Association for Behavior Analysis International

The Association for Behavior Analysis International® (ABAI) is a nonprofit membership organization with the mission to contribute to the well-being of society by developing, enhancing, and supporting the growth and vitality of the science of behavior analysis through research, education, and practice.


33rd Annual Convention; San Diego, CA; 2007

Event Details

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Symposium #274
Habituation and Dishabituation of Orienting and Operant Responses
Sunday, May 27, 2007
4:00 PM–5:20 PM
Madeleine CD
Area: EAB/AUT; Domain: Basic Research
Chair: Janice K. Doney (University of Nevada, Reno)

Research on the influence of non-associative learning, habituation and dishabituation, on the orienting response of children with and without autism and the operant responding of typically developing adults.

Dishabituation: Misunderstood, Overlooked, and Undervalued.
AMY KENZER (University of Nevada, Reno), Patrick M. Ghezzi (University of Nevada, Reno)
Abstract: Dishabituation may be one of the most well-known and frequently demonstrated preparations that is never the less misunderstood, overlooked, and undervalued. The role of dishabituation as “an associated phenomenon (McSweeney & Roll, 1998)” has resulted in a lack of investigation of dishabituation and a limited understanding of the conditions under which it can and cannot be demonstrated. Furthermore, confusion regarding dishabituation and other characteristics of habituation masks failures to demonstrate dishabituation when it does occur. Finally, many investigations of dishabituation fail to evaluate dishabituation in the first place. So long as dishabituation continues to play an inferior role, the misunderstanding and confusion that is dishabituation will be perpetuated. The best remedy to this problem is to increase the understanding of dishabituation as well as its importance within the field of psychology, through further investigation and precision concerning what constitutes dishabituation.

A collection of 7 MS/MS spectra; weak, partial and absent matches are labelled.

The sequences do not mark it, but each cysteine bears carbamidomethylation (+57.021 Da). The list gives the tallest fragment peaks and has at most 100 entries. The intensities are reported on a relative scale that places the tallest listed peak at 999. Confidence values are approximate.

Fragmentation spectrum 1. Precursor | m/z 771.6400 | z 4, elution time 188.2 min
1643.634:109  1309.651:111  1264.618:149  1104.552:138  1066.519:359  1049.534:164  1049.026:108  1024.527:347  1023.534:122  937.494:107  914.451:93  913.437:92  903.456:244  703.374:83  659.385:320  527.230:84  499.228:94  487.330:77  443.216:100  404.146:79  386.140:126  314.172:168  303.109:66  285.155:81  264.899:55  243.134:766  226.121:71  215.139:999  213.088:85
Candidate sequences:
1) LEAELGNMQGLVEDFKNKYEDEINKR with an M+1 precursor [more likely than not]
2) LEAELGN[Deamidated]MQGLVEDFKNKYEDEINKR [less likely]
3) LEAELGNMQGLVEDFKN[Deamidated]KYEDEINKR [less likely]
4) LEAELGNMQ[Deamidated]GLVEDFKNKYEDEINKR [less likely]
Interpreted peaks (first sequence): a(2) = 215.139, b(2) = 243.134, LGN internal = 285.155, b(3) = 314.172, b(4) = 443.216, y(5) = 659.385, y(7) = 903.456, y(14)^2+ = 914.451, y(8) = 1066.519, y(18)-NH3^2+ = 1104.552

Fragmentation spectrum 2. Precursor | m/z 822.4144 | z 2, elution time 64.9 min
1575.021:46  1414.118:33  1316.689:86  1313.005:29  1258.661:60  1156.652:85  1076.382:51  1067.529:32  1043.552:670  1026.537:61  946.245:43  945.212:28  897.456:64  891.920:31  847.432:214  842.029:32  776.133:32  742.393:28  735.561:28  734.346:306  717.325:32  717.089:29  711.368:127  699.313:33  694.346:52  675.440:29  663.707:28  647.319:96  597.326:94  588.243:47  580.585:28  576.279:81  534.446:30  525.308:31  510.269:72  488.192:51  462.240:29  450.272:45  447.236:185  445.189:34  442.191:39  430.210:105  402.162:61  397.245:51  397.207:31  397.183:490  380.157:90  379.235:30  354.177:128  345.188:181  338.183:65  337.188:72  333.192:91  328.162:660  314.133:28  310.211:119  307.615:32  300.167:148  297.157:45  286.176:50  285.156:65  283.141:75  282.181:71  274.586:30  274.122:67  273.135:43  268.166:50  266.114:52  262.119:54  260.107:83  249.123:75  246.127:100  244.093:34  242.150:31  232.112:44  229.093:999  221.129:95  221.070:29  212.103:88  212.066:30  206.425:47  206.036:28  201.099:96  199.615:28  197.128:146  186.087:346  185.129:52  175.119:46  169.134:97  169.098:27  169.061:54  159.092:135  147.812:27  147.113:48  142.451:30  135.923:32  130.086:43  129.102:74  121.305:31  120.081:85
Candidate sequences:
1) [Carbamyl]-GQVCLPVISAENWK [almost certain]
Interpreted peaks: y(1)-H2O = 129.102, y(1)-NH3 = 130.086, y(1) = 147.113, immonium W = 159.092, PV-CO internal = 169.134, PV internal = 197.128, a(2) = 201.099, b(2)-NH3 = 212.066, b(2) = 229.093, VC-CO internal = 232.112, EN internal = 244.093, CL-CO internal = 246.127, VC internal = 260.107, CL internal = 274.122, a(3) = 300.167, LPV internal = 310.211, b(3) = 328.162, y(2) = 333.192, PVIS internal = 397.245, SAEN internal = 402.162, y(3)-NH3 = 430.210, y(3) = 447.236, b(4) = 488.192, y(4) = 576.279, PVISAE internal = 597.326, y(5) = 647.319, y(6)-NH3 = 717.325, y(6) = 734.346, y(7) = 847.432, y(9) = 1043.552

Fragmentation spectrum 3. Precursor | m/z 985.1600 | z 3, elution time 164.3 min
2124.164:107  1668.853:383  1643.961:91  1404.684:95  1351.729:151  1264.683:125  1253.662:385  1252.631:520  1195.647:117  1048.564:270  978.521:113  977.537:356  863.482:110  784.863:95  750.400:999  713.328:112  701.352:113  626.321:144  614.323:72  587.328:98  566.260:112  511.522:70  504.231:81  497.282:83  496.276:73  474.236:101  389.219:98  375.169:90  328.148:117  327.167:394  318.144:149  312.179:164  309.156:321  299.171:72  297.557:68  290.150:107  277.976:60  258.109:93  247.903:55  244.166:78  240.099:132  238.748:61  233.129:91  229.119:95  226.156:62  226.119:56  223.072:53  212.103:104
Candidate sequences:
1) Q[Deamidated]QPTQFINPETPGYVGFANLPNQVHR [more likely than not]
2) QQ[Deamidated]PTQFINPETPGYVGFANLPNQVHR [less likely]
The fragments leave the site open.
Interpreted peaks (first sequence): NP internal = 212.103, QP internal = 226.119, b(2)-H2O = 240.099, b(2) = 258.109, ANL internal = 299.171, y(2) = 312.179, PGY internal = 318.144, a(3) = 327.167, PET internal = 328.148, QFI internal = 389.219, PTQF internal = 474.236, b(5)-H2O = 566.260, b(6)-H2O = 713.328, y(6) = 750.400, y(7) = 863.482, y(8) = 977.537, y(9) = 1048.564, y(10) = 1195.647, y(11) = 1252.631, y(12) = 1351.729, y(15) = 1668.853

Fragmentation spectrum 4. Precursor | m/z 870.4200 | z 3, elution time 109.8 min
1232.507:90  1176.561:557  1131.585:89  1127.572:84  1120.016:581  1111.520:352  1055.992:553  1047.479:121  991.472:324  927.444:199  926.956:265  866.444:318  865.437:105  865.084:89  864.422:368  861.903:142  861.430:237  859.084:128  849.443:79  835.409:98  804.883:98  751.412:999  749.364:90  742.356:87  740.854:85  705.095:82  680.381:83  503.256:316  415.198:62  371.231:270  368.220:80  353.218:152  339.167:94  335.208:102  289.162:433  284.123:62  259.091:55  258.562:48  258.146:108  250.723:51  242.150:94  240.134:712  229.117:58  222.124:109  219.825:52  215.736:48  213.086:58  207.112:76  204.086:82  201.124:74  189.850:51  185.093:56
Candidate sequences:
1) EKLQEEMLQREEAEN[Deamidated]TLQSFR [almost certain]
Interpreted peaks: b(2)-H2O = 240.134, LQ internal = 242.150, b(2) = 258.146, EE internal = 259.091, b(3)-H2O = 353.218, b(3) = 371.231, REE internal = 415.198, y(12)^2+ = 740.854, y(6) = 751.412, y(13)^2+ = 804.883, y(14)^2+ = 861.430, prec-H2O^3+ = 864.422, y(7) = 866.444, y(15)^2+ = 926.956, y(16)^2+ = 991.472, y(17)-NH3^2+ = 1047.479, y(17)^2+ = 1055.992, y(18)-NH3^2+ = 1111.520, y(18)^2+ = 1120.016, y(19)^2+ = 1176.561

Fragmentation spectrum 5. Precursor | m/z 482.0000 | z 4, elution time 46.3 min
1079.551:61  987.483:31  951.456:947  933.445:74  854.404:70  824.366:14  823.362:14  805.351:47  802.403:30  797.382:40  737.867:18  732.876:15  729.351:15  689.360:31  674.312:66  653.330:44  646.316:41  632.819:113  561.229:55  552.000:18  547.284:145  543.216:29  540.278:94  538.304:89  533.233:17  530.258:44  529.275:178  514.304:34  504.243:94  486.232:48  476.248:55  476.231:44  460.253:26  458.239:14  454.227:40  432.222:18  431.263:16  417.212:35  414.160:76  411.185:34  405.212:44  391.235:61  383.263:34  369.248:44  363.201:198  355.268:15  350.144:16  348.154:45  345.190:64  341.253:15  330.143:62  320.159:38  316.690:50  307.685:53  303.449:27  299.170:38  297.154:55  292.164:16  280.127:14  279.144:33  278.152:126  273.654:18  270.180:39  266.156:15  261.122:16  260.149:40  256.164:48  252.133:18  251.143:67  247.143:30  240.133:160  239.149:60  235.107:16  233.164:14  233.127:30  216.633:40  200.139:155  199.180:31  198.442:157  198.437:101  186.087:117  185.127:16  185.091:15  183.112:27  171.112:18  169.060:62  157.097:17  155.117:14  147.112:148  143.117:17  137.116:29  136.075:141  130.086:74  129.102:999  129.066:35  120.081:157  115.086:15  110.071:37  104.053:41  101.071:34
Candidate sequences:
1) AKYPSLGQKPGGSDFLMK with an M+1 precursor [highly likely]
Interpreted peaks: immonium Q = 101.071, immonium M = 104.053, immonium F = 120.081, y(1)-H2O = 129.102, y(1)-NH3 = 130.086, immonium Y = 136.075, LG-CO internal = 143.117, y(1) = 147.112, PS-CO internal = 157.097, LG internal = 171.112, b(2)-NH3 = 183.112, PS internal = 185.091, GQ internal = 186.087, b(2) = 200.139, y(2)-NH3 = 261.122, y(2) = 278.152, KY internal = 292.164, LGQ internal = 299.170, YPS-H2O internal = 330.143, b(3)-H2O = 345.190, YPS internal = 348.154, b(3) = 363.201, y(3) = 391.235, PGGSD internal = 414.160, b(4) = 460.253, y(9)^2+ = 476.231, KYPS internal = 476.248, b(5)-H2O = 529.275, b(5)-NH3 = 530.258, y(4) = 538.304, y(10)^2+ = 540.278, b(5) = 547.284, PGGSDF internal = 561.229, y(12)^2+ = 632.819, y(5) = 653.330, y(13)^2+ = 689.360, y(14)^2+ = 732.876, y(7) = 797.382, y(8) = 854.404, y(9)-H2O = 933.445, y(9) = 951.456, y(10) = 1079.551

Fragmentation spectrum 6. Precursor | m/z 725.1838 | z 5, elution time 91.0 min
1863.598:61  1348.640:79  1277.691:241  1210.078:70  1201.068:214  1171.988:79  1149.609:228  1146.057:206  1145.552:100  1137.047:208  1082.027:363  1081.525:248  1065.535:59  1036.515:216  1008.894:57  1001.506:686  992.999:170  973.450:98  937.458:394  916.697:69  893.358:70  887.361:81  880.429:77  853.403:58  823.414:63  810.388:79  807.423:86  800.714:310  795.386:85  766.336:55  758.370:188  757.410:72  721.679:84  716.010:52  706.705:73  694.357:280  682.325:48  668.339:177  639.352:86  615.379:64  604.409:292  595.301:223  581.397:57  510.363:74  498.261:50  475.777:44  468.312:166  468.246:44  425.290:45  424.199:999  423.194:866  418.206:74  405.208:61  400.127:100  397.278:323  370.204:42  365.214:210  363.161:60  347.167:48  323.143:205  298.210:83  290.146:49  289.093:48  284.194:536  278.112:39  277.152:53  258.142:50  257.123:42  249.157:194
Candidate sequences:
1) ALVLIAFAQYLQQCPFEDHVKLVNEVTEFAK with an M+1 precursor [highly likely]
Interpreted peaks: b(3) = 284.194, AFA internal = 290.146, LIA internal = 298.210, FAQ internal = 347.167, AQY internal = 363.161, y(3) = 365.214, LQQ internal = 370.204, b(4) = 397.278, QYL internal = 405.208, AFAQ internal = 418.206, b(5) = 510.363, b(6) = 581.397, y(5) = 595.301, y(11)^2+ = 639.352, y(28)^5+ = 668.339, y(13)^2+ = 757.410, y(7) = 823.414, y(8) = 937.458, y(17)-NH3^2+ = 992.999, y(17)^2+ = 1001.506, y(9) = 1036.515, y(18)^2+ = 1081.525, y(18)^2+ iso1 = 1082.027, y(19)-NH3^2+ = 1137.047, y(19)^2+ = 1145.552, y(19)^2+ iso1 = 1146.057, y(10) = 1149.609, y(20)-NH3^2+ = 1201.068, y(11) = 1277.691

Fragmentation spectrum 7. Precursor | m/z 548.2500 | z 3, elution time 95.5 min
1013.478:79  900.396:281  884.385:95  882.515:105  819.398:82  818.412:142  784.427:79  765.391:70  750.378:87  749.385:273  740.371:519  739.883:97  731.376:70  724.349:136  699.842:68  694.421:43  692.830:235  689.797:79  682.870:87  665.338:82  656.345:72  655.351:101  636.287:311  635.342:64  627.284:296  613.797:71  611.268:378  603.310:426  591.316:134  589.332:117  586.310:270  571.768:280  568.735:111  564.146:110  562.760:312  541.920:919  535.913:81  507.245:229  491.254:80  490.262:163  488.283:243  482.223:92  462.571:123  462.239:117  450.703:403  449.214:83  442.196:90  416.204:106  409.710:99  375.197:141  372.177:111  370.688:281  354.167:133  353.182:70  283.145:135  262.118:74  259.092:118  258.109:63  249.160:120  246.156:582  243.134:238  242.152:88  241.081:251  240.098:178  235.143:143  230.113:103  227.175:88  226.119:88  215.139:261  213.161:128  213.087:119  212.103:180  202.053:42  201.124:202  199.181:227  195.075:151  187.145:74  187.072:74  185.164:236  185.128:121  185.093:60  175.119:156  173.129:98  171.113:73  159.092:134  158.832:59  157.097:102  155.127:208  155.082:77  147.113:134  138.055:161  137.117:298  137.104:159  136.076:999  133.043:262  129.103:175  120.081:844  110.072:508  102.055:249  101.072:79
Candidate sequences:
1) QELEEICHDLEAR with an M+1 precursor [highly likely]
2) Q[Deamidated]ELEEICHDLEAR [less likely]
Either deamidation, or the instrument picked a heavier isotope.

Dishabituation of Operant Responding in Humans.
AMY KENZER (University of Nevada, Reno), Patrick M. Ghezzi (University of Nevada, Reno), Timothy C. Fuller (University of Nevada, Reno)
Abstract: Recently, habituation has been evaluated within the operant conditioning paradigm and evidence suggests that habituation may occur with repeatedly presented reinforcers. In addition, recent evidence suggests dishabituation of an habituated operant response may occur following changes in the schedule of reinforcement, reinforcer magnitude, and extraneous stimuli (Aoyama & McSweeney, 2001; McSweeney & Roll, 1998; Murphy et al., 2003; Murphy, 2003). However, most demonstrations of dishabituation are limited to non-human animals (e.g., rats and pigeons) and appetitive reinforcers (e.g., grain and pellets) (see Ernst & Eptstein, 2003 for an exception). Furthermore, the conditions under which dishabituation has been demonstrated with non-human animals have yet to be examined with human participants. This study was designed to link the research on habituation and dishabituation of operant responding in non-human animals to research involving humans. Thus changes in the reinforcer type and reinforcement schedule were evaluated to determine the effects on dishabituation of operant responding in humans.
Habituation of the "The Where Is It?" Response: Measurement, Analysis, and Relevance of the OR to Childhood Autism.
JANICE K. DONEY (University of Nevada, Reno), Patrick M. Ghezzi (University of Nevada, Reno), Christy M. Coffman (University of Nevada, Reno)
Abstract: The importance of the elicitation and habituation of the orienting response (OR) is widely recognized. Pavlov (1927) offered the following “If the animal were not provided with such a reflex its life would hang at every moment by a thread” (p.12). A majority of studies examining the OR have involved measurement of its physiological correlates. This approach to measurement has presented some difficulties in studies comparing the responses of children with autism and typically developing children to repeating, inconsequential stimuli. Although few in number, the existing examinations of OR habituation with children with autism present conflicting results. For example, it has been suggested that children with autism show similar rates and patterns of habituation to that of their typical peers. These findings are contradictory to other studies in the literature and caregiver reports that their children with autism are easily distracted and overreactive to stimuli in their environment. The results of a study comparing children with autism to their typical siblings on a behaviorally defined OR to repeating auditory stimuli of various intensities will be presented. The potential advantages of this approach and the implications for further analysis of OR habituation with children with autism will be discussed.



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